Frequently Asked Questions about Joint Replacement
You’ve got questions. We’ve got the answers. Below, you will find many of the common questions we receive and joint replacement.
Will I need any tests or medical evaluations prior to joint replacement surgery?
Yes. You need to have pre-admission testing done to ensure all your physical needs are met and that it is safe for you to proceed with surgery.
If I have joint replacement surgery, how much of my pain will be relieved?
Successful joint replacement surgery eliminates the arthritic pain that you have been experiencing. There will be surgical pain during the recovery period. The time period for alleviation of surgical pain varies from patient to patient and may even vary daily for each individual.
What are the risks involved with joint replacement surgery?
Surgery always involved potential risks. We take pride in our preventive methods to keep you healthy. You should discuss your surgical risks directly with your surgeon.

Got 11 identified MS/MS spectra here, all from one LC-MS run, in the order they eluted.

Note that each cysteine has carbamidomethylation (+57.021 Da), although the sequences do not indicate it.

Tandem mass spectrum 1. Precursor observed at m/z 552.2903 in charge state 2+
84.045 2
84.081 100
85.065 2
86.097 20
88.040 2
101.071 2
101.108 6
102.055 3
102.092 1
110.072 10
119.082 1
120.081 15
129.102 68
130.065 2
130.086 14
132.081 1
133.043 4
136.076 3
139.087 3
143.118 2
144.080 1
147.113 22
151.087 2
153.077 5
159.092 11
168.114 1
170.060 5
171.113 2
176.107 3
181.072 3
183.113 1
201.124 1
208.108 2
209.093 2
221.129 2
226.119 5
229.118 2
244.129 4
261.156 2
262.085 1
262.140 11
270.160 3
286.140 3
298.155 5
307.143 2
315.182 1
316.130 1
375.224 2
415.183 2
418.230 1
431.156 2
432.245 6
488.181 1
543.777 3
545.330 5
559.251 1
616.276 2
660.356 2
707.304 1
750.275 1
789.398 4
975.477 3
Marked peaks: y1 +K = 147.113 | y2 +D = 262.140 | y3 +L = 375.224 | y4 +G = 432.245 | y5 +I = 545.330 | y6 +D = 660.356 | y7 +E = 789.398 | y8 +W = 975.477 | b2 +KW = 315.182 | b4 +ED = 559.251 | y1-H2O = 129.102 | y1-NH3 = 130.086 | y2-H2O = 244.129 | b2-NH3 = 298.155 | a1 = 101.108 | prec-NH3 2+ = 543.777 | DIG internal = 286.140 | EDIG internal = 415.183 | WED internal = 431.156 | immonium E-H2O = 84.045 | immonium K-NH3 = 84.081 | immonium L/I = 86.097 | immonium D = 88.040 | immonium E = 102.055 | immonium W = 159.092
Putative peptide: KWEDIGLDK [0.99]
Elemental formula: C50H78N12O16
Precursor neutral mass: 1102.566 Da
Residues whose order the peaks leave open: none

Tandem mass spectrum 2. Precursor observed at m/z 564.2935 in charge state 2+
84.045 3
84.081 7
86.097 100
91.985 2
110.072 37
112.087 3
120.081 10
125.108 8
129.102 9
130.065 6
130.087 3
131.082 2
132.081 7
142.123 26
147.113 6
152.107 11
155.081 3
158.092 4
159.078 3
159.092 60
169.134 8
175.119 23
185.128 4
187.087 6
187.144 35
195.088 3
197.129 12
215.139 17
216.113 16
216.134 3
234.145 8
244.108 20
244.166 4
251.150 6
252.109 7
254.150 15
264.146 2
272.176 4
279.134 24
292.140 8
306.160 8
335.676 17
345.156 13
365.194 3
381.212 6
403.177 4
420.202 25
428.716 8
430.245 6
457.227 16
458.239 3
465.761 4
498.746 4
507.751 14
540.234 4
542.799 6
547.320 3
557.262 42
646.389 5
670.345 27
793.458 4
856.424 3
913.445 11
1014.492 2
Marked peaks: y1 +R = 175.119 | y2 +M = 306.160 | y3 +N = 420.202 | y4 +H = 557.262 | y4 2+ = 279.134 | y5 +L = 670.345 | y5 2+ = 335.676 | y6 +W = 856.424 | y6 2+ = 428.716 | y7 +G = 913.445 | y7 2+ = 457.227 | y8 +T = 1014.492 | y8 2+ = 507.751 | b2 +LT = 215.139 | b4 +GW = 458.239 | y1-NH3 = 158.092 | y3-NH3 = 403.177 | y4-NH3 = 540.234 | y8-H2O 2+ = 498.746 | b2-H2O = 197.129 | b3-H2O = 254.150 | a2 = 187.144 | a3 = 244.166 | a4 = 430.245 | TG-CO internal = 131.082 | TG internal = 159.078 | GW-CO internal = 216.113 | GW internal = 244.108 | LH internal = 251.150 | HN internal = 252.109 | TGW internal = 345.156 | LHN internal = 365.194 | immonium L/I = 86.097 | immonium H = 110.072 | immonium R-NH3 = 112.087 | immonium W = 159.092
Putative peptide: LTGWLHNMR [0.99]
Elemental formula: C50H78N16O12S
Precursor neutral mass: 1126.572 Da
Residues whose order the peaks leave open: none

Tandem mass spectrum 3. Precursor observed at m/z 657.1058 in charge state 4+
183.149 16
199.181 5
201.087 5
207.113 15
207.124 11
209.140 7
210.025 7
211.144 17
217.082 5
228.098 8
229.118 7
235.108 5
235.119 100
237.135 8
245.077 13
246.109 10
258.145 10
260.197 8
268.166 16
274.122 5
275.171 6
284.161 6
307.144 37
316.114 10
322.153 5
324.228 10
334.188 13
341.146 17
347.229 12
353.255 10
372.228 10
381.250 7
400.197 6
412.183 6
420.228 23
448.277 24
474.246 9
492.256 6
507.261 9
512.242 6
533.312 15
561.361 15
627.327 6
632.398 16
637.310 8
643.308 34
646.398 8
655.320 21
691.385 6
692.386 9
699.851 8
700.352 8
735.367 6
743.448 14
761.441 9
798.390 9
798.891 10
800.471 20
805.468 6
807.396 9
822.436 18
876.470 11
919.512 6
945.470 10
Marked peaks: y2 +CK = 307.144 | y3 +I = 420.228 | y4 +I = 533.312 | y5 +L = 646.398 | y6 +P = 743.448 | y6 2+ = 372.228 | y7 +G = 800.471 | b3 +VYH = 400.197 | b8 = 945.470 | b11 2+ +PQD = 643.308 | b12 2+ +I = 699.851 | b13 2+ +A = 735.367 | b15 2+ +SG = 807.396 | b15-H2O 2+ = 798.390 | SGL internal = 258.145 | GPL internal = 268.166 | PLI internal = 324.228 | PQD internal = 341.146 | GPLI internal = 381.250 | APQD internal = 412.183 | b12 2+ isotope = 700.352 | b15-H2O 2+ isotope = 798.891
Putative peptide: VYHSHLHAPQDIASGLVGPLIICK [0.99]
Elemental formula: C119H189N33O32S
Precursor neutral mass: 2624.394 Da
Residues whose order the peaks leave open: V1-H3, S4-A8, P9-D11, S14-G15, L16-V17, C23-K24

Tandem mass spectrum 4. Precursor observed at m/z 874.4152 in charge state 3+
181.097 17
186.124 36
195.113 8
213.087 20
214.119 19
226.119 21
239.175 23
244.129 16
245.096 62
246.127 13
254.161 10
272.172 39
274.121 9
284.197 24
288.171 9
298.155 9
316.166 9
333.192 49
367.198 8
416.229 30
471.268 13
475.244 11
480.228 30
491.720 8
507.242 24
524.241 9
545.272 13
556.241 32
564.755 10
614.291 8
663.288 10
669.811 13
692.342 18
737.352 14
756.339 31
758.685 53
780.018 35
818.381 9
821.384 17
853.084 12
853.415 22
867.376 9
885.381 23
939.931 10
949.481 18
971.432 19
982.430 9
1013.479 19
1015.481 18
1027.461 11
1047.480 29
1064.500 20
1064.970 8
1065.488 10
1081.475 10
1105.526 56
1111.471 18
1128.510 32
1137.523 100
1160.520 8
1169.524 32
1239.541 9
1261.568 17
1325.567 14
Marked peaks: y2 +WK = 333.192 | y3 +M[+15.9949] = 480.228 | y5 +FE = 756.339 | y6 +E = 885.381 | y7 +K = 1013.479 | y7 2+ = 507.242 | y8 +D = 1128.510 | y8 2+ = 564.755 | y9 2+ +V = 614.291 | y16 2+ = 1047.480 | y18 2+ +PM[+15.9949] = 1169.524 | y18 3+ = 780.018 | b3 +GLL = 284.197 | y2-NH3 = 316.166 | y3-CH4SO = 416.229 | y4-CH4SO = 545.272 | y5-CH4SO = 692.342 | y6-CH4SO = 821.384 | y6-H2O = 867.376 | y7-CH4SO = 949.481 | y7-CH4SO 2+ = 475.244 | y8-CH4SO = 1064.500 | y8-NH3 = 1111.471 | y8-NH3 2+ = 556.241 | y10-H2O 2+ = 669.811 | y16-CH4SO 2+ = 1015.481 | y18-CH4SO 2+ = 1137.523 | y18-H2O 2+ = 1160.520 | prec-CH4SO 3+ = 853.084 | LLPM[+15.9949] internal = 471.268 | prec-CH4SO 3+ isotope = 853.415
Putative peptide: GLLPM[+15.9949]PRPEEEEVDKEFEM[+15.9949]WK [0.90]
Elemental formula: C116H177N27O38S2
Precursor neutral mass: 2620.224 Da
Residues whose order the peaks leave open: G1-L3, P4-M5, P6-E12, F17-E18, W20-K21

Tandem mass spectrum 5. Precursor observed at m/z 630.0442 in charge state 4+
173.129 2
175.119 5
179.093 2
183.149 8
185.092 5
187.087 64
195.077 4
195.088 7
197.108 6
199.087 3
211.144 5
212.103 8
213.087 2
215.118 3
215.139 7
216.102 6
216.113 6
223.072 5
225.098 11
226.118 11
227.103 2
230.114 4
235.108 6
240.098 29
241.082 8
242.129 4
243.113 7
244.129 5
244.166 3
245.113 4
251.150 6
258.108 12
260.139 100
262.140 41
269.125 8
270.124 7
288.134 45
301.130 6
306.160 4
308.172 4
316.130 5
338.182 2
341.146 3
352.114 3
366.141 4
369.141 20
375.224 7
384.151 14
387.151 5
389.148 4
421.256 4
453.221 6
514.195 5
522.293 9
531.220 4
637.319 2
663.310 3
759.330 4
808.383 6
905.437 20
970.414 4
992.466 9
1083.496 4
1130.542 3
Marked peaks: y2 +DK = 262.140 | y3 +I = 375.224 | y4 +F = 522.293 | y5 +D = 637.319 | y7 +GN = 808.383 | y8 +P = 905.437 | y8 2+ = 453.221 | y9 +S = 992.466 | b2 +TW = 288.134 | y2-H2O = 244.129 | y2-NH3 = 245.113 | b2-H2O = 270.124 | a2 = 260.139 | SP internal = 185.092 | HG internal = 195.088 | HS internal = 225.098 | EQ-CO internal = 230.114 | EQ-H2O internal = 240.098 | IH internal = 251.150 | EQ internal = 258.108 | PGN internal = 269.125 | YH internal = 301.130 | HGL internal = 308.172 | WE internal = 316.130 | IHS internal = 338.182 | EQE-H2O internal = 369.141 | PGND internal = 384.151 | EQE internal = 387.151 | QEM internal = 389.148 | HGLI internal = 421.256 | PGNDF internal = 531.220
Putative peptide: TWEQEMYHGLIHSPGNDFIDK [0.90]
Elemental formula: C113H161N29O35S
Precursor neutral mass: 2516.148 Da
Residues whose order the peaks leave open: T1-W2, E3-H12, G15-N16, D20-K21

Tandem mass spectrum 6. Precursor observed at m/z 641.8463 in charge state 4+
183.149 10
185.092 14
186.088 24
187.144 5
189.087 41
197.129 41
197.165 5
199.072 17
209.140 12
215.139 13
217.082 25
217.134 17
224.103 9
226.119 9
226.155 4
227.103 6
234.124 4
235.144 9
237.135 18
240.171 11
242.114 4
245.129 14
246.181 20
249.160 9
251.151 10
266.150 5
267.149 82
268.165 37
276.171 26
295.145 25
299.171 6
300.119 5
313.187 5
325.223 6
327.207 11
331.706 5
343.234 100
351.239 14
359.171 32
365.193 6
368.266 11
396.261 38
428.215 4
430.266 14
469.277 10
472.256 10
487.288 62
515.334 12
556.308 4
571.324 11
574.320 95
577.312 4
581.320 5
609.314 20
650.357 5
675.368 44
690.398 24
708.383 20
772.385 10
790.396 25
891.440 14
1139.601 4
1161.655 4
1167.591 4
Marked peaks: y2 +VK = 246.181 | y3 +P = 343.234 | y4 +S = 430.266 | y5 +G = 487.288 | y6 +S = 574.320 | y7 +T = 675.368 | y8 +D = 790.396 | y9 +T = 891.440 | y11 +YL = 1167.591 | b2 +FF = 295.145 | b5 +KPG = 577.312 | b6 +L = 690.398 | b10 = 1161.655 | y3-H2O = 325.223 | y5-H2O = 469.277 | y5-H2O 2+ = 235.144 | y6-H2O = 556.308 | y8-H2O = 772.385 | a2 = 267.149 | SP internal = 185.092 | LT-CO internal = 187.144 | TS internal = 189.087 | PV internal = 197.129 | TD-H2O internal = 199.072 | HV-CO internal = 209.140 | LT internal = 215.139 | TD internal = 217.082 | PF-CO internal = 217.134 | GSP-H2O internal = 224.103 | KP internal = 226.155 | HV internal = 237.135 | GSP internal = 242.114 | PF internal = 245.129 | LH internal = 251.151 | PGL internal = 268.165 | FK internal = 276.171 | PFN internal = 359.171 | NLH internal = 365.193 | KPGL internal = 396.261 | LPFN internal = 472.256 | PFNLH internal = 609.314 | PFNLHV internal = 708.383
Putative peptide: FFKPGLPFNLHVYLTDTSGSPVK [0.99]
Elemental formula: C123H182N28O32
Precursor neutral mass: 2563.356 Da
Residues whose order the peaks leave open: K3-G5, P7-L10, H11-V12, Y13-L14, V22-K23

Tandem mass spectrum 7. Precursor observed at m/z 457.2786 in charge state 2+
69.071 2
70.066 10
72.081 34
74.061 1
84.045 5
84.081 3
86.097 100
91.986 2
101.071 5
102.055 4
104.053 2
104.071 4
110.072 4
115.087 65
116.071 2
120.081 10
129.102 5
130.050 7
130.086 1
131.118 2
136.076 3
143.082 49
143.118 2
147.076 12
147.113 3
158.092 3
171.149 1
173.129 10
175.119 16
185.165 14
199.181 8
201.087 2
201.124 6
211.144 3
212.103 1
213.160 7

What kind of anesthesia will be used? Are there possible side effects or risks? Will I meet with the anesthesiologist in advance? Will he or she know my needs and allergies?
Anesthesia approaches vary and include general sedation and spinal anesthesia. An anesthesiologist will meet with you the day of surgery. Talk to your anesthesiologist about any concerns you have or problems you have had with anesthesia. Your medication list and allergies are updated in our system when you have pre-admission testing and will be reviewed again by the anesthesiologist.